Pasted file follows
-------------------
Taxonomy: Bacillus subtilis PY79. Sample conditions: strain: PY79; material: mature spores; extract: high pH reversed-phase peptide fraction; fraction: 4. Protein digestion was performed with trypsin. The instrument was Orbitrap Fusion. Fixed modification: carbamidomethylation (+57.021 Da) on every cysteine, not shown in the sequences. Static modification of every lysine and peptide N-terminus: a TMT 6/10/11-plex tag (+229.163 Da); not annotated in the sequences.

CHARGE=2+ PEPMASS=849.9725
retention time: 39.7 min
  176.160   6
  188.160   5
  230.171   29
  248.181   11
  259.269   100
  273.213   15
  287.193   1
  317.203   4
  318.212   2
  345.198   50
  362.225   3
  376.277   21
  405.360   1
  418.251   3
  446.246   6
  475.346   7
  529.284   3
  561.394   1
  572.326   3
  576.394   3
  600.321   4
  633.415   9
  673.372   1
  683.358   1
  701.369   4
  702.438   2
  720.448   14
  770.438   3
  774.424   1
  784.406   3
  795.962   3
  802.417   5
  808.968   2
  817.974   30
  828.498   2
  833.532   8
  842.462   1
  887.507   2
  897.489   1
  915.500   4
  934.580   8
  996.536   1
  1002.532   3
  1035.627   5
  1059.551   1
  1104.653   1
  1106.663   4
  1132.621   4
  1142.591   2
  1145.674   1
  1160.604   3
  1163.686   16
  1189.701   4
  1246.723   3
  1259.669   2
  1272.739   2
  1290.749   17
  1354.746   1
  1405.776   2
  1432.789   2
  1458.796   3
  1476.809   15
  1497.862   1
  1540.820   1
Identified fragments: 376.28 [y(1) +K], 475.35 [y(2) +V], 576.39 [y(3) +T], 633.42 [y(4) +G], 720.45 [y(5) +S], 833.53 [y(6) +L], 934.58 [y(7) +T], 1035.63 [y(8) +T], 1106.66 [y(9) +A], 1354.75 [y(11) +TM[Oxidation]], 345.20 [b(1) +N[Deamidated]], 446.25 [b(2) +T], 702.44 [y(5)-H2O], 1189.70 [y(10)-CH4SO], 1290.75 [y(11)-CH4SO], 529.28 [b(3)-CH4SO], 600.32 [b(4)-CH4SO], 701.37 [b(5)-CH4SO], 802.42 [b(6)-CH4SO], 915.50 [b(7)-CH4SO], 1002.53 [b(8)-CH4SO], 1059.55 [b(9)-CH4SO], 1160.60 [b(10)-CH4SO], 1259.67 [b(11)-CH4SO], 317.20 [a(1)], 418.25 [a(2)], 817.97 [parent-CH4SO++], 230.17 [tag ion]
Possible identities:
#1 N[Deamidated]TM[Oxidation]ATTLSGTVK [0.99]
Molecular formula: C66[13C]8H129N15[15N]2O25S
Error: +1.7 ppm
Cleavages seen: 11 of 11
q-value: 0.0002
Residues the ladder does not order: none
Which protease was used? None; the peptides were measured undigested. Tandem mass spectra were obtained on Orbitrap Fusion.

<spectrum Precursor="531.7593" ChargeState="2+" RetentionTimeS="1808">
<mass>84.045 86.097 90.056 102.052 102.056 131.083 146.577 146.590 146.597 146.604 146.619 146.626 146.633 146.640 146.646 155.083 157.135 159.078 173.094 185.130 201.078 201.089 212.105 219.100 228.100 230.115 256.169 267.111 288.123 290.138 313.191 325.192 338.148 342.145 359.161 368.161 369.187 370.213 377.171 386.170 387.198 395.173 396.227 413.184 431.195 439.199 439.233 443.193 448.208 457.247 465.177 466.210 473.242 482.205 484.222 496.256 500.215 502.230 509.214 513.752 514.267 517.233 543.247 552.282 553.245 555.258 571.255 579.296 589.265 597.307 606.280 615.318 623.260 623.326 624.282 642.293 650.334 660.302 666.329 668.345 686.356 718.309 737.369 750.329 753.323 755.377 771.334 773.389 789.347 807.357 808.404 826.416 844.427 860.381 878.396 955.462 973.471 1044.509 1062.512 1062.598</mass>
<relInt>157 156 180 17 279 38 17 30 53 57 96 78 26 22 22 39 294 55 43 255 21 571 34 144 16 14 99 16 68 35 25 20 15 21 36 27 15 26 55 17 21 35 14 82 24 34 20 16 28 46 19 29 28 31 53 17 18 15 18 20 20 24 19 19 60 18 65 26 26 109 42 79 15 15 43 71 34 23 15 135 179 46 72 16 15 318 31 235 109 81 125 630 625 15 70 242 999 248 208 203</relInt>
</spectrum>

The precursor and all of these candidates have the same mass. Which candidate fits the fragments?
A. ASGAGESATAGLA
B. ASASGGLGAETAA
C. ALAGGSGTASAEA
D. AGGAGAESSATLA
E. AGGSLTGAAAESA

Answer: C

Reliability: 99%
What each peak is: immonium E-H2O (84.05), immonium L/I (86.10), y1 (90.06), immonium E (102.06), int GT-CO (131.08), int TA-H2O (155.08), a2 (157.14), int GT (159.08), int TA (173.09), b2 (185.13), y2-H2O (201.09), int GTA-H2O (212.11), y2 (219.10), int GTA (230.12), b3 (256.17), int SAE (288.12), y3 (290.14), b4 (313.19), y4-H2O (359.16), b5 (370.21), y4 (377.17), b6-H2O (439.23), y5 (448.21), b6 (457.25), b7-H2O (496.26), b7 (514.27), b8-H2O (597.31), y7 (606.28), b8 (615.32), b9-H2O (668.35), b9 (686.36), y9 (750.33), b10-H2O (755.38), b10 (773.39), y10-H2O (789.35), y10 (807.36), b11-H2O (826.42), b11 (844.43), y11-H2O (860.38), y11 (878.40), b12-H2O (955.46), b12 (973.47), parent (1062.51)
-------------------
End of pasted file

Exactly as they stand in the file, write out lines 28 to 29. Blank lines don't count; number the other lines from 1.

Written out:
  701.369   4
  702.438   2